Wildlife on the Middle Level

Below is a report from Cliff Carson, Environment Officer for the Middle Level Commissioners on how the MLC Biodiversity Partnership has benefited wildlife over the past 5 years. All photo credits:Cliff Carson.

Five years of working towards biodiversity targets have produced real gains for wildlife in the districts of 36 Drainage Boards in the Middle Level Biodiversity Action Plan Partnership. 

One much-loved species that has benefited from Drainage Board Biodiversity Actions is the kingfisher. To provide nest sites for these jewels of our waterways 150 holes have been drilled during the last five years through steel, brick and concrete structures at 80 Internal Drainage Board (IDB) sites. When a 50 to 70mm diameter hole is drilled through steel piles or concrete headwalls that have soil behind them an opportunity is created for kingfishers to establish very safe nesting tunnels and chambers. Natural nest sites in riverside soil cliffs are often quickly eroded and only last a few years but sites like these behind steel piles will remain available for more than 20 years. 2015 has been a boom season for kingfishers in the Middle Level with many more sightings than usual reported from drains and rivers throughout the area.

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Kingfishers nesting at drainage board sites drilled in concrete at March Third IDB (top left), in steel piles at Sawtry IDB (top right) and in brick at Needham & Ladus IDB (bottom right). Bottom left, a kingfisher with a fish at a Whittlesey IDB site.

Other species that have benefitted in the five year biodiversity plans of the 36 IDBs have been bats, barn owls, water voles, otters and black poplars.

Bat bricks fitted in a Churchfield & Plawfield IDB culvert

Bat bricks fitted in a Churchfield & Plawfield IDB culvert

82 large panel bat boxes have been attached to pumping stations and 26 bat bricks have been installed in culvert tunnels.

During the first five-year IDB Biodiversity Action Plan period 91 barn owl boxes have been erected in the 36 Drainage Board Districts, consolidating the Middle Level of the Fens as a stronghold for the species.

Barn owl leaving a nest box in Upwell IDB district

Barn owl leaving a nest box in Upwell IDB district

Barn owl chick from a nest box in Waldersey IDB district

Barn owl chick from a nest box in Waldersey IDB district

 

 

 

 

 

 

The 70,000 hectare Middle Level catchment is also a national stronghold for water voles. 1,770 meters of coir rolls pre-planted with native marginal water plants have been installed at 23 sites to create ‘instant habitat’ for water voles, provide pollen for insects and to stabilise bank margins.

Coir rolls being installed on the Old River Nene near Ramsey IDB

Coir rolls being installed on the Old River Nene near Ramsey IDB

Coir rolls on the Sixteen Foot Drain near Bedlam Bridge, March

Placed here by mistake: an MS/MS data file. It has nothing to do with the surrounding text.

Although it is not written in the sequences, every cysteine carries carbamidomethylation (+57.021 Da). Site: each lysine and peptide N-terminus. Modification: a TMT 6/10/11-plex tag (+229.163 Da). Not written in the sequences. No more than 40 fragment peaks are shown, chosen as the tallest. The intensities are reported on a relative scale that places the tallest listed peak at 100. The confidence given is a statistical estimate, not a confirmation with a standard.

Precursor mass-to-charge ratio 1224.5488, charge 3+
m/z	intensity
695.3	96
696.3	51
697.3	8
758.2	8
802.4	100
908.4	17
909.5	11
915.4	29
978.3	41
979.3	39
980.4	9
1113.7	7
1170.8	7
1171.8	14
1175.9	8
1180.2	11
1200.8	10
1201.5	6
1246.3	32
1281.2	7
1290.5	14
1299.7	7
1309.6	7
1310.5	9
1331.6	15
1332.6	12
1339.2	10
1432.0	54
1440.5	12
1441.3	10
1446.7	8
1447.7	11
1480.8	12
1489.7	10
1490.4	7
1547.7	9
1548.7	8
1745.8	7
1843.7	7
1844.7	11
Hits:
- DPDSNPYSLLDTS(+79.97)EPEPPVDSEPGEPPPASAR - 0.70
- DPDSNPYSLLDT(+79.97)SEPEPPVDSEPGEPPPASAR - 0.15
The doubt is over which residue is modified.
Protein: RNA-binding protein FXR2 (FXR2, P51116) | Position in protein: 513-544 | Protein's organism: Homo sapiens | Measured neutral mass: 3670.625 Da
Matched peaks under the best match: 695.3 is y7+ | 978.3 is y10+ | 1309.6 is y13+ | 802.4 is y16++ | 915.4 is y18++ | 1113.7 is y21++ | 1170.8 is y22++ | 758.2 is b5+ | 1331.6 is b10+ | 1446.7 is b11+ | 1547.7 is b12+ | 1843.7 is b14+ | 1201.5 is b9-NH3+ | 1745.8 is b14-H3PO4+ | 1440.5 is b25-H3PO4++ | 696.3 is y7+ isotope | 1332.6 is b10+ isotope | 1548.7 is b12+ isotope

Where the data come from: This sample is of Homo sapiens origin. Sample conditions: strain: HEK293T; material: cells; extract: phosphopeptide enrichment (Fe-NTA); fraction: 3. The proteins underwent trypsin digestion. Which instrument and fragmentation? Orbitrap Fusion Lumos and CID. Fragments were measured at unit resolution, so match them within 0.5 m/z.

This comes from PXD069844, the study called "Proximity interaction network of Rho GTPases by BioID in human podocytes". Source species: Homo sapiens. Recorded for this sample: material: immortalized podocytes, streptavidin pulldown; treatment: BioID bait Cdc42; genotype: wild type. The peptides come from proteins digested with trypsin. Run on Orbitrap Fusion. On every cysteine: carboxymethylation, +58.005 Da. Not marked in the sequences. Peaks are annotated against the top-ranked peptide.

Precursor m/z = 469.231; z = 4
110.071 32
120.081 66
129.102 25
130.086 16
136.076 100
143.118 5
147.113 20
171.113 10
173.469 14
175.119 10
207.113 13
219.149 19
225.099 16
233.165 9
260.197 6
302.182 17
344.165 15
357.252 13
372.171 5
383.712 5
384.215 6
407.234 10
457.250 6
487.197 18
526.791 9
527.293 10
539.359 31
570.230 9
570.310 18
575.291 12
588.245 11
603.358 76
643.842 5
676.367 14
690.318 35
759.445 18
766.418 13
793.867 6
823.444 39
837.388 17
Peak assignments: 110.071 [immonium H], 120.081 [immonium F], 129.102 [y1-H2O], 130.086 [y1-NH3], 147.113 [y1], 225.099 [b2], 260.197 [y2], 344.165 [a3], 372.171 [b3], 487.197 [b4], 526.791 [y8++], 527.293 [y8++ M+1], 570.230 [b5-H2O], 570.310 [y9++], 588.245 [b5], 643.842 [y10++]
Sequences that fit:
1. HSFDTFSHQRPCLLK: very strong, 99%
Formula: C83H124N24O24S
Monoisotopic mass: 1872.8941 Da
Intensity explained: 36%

Coir rolls on the Sixteen Foot Drain near Bedlam Bridge, March

 

 

 

 

 

 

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Water vole: Hundred of Wisbech IDB district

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Water vole in Ransonmoor IDB district

 

 

 

 

 

 

Otters have benefitted from the construction of 79 otter holts (dens) in the banks of Middle Level waterways and spraints (signs of their presence) have been recorded at over 60 bridges throughout the 120 miles of drains and rivers in the catchment.

Otters have been returning to Fenland waterways in recent years although sightings in daylight remain rare

Otters have been returning to Fenland waterways in recent years although sightings in daylight remain rare

 

 

 

 

 

 

 

The black poplar is the UKs rarest timber tree and traditionally grows in damp locations beside water. 140 black poplars have been planted from cuttings taken from local trees and have been established at new sites throughout the Middle Level.

A black poplar cutting thriving beside the Black Ham in Holmewood IDB district,

A black poplar cutting thriving beside the Black Ham in Holmewood IDB district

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The source of Bury Brook?

It has always been my intention to visit all the Parishes along the course of Bury Brook   and eventually work my way back upstream to its source.  Tracing the river back from Ramsey starts off simply; it goes through Bury, Wistow, Broughton and the two Riptons ( Abbots and Kings) with many other smaller tributaries joining along the way.

Bridge over Bury brook at Wistow

Bridge over Bury Brook at Wistow

Bury Brook downstream of Wistow Bridge

 

 

 

 

 

 

 

 

 

Bury Brook in Broughton

Bury Brook in Broughton

 

The Bury Brook waterbody boundary is as follows (as defined by the Environment Agency)

BB catchment

The source could be in one of two places from the look of this – Monks Wood near Wennington or just north of Alconbury. If you look at an OS Map you can see many tributaries and drains upstream from the Riptons and also the river itself seems to stop and start. A discussion with Ramsey Town Council last week revealed that some Councillors considered the river to extend as far back as Northamptonshire and if you look closely at a map there do appear to be water courses extending this far but how connected to Bury Brook they are I am not sure.  Hopefully as this project continues this will be a mystery that can be solved.